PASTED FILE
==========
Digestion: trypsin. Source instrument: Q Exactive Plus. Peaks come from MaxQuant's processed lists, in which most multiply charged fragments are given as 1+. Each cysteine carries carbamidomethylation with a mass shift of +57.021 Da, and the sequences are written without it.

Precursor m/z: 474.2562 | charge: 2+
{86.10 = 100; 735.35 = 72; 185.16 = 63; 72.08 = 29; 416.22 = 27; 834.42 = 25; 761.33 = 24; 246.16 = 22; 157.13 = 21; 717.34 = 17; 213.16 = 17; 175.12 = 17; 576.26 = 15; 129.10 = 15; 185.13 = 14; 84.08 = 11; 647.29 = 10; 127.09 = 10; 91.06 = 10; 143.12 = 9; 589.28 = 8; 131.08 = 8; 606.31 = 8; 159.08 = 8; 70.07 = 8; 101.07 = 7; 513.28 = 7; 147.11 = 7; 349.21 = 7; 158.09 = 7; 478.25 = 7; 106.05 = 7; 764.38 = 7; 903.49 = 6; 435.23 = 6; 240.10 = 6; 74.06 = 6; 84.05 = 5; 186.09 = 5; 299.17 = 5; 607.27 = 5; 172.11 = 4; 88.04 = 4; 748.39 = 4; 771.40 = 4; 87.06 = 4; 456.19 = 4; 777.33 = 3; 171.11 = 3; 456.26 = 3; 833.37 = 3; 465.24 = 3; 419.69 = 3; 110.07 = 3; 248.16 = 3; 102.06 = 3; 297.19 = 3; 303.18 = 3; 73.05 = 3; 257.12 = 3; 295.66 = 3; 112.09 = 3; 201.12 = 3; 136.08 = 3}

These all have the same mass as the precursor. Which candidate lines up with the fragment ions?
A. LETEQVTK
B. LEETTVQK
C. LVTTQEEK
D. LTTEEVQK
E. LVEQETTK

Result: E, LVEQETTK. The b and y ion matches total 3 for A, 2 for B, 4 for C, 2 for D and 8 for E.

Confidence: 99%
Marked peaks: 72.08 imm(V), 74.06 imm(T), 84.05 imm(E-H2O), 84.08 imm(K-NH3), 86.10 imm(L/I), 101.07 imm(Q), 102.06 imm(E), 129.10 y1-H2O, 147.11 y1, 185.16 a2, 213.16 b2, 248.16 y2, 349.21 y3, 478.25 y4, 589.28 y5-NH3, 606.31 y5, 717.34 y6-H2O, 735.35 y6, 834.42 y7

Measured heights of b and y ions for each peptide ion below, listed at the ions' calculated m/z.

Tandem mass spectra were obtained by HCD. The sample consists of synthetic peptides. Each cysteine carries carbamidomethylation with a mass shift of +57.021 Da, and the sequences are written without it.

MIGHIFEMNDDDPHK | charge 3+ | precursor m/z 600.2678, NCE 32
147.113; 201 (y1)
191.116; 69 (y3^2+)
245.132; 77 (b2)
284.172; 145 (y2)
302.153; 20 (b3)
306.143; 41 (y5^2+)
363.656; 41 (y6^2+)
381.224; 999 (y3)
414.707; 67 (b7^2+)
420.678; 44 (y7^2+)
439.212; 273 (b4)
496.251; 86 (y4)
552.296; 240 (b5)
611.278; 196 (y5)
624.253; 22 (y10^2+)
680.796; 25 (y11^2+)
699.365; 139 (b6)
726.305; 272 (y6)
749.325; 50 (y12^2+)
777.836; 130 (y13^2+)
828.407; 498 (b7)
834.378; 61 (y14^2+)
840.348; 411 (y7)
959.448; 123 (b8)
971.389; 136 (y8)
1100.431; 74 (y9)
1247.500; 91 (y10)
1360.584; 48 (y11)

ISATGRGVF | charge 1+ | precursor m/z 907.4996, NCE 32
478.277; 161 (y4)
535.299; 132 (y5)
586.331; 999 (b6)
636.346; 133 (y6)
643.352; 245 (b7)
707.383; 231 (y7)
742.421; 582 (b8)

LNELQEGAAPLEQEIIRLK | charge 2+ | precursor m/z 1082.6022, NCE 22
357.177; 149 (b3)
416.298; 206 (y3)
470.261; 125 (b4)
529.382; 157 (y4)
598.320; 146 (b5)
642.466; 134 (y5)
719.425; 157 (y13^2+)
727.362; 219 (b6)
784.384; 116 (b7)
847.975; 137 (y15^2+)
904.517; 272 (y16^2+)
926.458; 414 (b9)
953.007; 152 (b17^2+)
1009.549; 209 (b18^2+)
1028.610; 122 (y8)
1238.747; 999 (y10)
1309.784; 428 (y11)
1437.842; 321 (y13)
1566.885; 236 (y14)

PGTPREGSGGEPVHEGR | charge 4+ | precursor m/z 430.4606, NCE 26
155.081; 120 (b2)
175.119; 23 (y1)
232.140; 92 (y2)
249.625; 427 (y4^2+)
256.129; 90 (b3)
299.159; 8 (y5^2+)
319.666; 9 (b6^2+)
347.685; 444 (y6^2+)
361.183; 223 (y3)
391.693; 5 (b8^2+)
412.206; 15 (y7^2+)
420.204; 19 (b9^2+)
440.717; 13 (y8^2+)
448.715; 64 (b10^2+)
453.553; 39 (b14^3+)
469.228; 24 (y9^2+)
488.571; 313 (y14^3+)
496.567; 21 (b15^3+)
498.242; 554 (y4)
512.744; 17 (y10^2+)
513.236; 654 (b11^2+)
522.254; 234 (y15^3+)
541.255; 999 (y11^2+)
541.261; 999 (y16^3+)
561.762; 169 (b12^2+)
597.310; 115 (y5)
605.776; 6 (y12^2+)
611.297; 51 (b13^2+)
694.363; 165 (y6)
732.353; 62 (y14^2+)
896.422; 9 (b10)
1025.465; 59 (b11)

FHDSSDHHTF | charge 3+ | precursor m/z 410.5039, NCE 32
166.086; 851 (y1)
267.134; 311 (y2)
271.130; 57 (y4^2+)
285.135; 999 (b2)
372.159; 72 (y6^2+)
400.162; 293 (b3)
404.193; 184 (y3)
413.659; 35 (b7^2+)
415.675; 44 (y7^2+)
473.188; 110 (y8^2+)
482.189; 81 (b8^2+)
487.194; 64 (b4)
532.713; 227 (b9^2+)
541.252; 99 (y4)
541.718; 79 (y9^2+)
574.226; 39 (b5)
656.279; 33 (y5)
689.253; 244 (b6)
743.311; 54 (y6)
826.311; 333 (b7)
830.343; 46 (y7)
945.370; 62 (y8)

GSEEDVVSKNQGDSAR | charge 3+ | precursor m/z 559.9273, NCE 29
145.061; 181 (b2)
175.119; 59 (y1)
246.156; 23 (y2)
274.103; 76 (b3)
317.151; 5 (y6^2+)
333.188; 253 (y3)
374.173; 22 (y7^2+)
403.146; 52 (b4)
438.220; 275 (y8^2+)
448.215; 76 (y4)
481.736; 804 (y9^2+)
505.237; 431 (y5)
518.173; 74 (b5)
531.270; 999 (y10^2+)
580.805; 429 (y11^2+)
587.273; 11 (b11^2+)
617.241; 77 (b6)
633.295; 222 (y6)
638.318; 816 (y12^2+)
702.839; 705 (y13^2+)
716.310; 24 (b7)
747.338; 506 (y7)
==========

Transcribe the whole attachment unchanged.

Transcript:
Digestion: trypsin. Source instrument: Q Exactive Plus. Peaks come from MaxQuant's processed lists, in which most multiply charged fragments are given as 1+. Each cysteine carries carbamidomethylation with a mass shift of +57.021 Da, and the sequences are written without it.

Precursor m/z: 474.2562 | charge: 2+
{86.10 = 100; 735.35 = 72; 185.16 = 63; 72.08 = 29; 416.22 = 27; 834.42 = 25; 761.33 = 24; 246.16 = 22; 157.13 = 21; 717.34 = 17; 213.16 = 17; 175.12 = 17; 576.26 = 15; 129.10 = 15; 185.13 = 14; 84.08 = 11; 647.29 = 10; 127.09 = 10; 91.06 = 10; 143.12 = 9; 589.28 = 8; 131.08 = 8; 606.31 = 8; 159.08 = 8; 70.07 = 8; 101.07 = 7; 513.28 = 7; 147.11 = 7; 349.21 = 7; 158.09 = 7; 478.25 = 7; 106.05 = 7; 764.38 = 7; 903.49 = 6; 435.23 = 6; 240.10 = 6; 74.06 = 6; 84.05 = 5; 186.09 = 5; 299.17 = 5; 607.27 = 5; 172.11 = 4; 88.04 = 4; 748.39 = 4; 771.40 = 4; 87.06 = 4; 456.19 = 4; 777.33 = 3; 171.11 = 3; 456.26 = 3; 833.37 = 3; 465.24 = 3; 419.69 = 3; 110.07 = 3; 248.16 = 3; 102.06 = 3; 297.19 = 3; 303.18 = 3; 73.05 = 3; 257.12 = 3; 295.66 = 3; 112.09 = 3; 201.12 = 3; 136.08 = 3}

These all have the same mass as the precursor. Which candidate lines up with the fragment ions?
A. LETEQVTK
B. LEETTVQK
C. LVTTQEEK
D. LTTEEVQK
E. LVEQETTK

Result: E, LVEQETTK. The b and y ion matches total 3 for A, 2 for B, 4 for C, 2 for D and 8 for E.

Confidence: 99%
Marked peaks: 72.08 imm(V), 74.06 imm(T), 84.05 imm(E-H2O), 84.08 imm(K-NH3), 86.10 imm(L/I), 101.07 imm(Q), 102.06 imm(E), 129.10 y1-H2O, 147.11 y1, 185.16 a2, 213.16 b2, 248.16 y2, 349.21 y3, 478.25 y4, 589.28 y5-NH3, 606.31 y5, 717.34 y6-H2O, 735.35 y6, 834.42 y7

Measured heights of b and y ions for each peptide ion below, listed at the ions' calculated m/z.

Tandem mass spectra were obtained by HCD. The sample consists of synthetic peptides. Each cysteine carries carbamidomethylation with a mass shift of +57.021 Da, and the sequences are written without it.

MIGHIFEMNDDDPHK | charge 3+ | precursor m/z 600.2678, NCE 32
147.113; 201 (y1)
191.116; 69 (y3^2+)
245.132; 77 (b2)
284.172; 145 (y2)
302.153; 20 (b3)
306.143; 41 (y5^2+)
363.656; 41 (y6^2+)
381.224; 999 (y3)
414.707; 67 (b7^2+)
420.678; 44 (y7^2+)
439.212; 273 (b4)
496.251; 86 (y4)
552.296; 240 (b5)
611.278; 196 (y5)
624.253; 22 (y10^2+)
680.796; 25 (y11^2+)
699.365; 139 (b6)
726.305; 272 (y6)
749.325; 50 (y12^2+)
777.836; 130 (y13^2+)
828.407; 498 (b7)
834.378; 61 (y14^2+)
840.348; 411 (y7)
959.448; 123 (b8)
971.389; 136 (y8)
1100.431; 74 (y9)
1247.500; 91 (y10)
1360.584; 48 (y11)

ISATGRGVF | charge 1+ | precursor m/z 907.4996, NCE 32
478.277; 161 (y4)
535.299; 132 (y5)
586.331; 999 (b6)
636.346; 133 (y6)
643.352; 245 (b7)
707.383; 231 (y7)
742.421; 582 (b8)

LNELQEGAAPLEQEIIRLK | charge 2+ | precursor m/z 1082.6022, NCE 22
357.177; 149 (b3)
416.298; 206 (y3)
470.261; 125 (b4)
529.382; 157 (y4)
598.320; 146 (b5)
642.466; 134 (y5)
719.425; 157 (y13^2+)
727.362; 219 (b6)
784.384; 116 (b7)
847.975; 137 (y15^2+)
904.517; 272 (y16^2+)
926.458; 414 (b9)
953.007; 152 (b17^2+)
1009.549; 209 (b18^2+)
1028.610; 122 (y8)
1238.747; 999 (y10)
1309.784; 428 (y11)
1437.842; 321 (y13)
1566.885; 236 (y14)

PGTPREGSGGEPVHEGR | charge 4+ | precursor m/z 430.4606, NCE 26
155.081; 120 (b2)
175.119; 23 (y1)
232.140; 92 (y2)
249.625; 427 (y4^2+)
256.129; 90 (b3)
299.159; 8 (y5^2+)
319.666; 9 (b6^2+)
347.685; 444 (y6^2+)
361.183; 223 (y3)
391.693; 5 (b8^2+)
412.206; 15 (y7^2+)
420.204; 19 (b9^2+)
440.717; 13 (y8^2+)
448.715; 64 (b10^2+)
453.553; 39 (b14^3+)
469.228; 24 (y9^2+)
488.571; 313 (y14^3+)
496.567; 21 (b15^3+)
498.242; 554 (y4)
512.744; 17 (y10^2+)
513.236; 654 (b11^2+)
522.254; 234 (y15^3+)
541.255; 999 (y11^2+)
541.261; 999 (y16^3+)
561.762; 169 (b12^2+)
597.310; 115 (y5)
605.776; 6 (y12^2+)
611.297; 51 (b13^2+)
694.363; 165 (y6)
732.353; 62 (y14^2+)
896.422; 9 (b10)
1025.465; 59 (b11)

FHDSSDHHTF | charge 3+ | precursor m/z 410.5039, NCE 32
166.086; 851 (y1)
267.134; 311 (y2)
271.130; 57 (y4^2+)
285.135; 999 (b2)
372.159; 72 (y6^2+)
400.162; 293 (b3)
404.193; 184 (y3)
413.659; 35 (b7^2+)
415.675; 44 (y7^2+)
473.188; 110 (y8^2+)
482.189; 81 (b8^2+)
487.194; 64 (b4)
532.713; 227 (b9^2+)
541.252; 99 (y4)
541.718; 79 (y9^2+)
574.226; 39 (b5)
656.279; 33 (y5)
689.253; 244 (b6)
743.311; 54 (y6)
826.311; 333 (b7)
830.343; 46 (y7)
945.370; 62 (y8)

GSEEDVVSKNQGDSAR | charge 3+ | precursor m/z 559.9273, NCE 29
145.061; 181 (b2)
175.119; 59 (y1)
246.156; 23 (y2)
274.103; 76 (b3)
317.151; 5 (y6^2+)
333.188; 253 (y3)
374.173; 22 (y7^2+)
403.146; 52 (b4)
438.220; 275 (y8^2+)
448.215; 76 (y4)
481.736; 804 (y9^2+)
505.237; 431 (y5)
518.173; 74 (b5)
531.270; 999 (y10^2+)
580.805; 429 (y11^2+)
587.273; 11 (b11^2+)
617.241; 77 (b6)
633.295; 222 (y6)
638.318; 816 (y12^2+)
702.839; 705 (y13^2+)
716.310; 24 (b7)
747.338; 506 (y7)